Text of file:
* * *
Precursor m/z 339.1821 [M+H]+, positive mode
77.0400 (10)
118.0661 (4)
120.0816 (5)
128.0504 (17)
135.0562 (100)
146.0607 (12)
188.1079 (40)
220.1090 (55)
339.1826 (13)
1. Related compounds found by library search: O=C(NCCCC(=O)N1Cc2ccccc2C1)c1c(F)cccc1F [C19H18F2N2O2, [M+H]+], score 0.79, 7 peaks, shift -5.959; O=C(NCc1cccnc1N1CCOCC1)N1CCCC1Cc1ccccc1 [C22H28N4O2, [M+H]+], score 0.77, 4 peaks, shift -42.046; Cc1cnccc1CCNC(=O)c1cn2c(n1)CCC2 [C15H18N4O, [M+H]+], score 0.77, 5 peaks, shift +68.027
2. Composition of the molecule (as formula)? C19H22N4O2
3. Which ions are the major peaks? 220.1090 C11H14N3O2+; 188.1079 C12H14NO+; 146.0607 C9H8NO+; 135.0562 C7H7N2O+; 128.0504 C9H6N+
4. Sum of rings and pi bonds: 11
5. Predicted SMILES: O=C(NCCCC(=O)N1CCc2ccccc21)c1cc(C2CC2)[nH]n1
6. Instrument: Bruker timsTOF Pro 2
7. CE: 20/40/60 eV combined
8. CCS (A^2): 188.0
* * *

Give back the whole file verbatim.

Precursor m/z 339.1821 [M+H]+, positive mode
77.0400 (10)
118.0661 (4)
120.0816 (5)
128.0504 (17)
135.0562 (100)
146.0607 (12)
188.1079 (40)
220.1090 (55)
339.1826 (13)
1. Related compounds found by library search: O=C(NCCCC(=O)N1Cc2ccccc2C1)c1c(F)cccc1F [C19H18F2N2O2, [M+H]+], score 0.79, 7 peaks, shift -5.959; O=C(NCc1cccnc1N1CCOCC1)N1CCCC1Cc1ccccc1 [C22H28N4O2, [M+H]+], score 0.77, 4 peaks, shift -42.046; Cc1cnccc1CCNC(=O)c1cn2c(n1)CCC2 [C15H18N4O, [M+H]+], score 0.77, 5 peaks, shift +68.027
2. Composition of the molecule (as formula)? C19H22N4O2
3. Which ions are the major peaks? 220.1090 C11H14N3O2+; 188.1079 C12H14NO+; 146.0607 C9H8NO+; 135.0562 C7H7N2O+; 128.0504 C9H6N+
4. Sum of rings and pi bonds: 11
5. Predicted SMILES: O=C(NCCCC(=O)N1CCc2ccccc21)c1cc(C2CC2)[nH]n1
6. Instrument: Bruker timsTOF Pro 2
7. CE: 20/40/60 eV combined
8. CCS (A^2): 188.0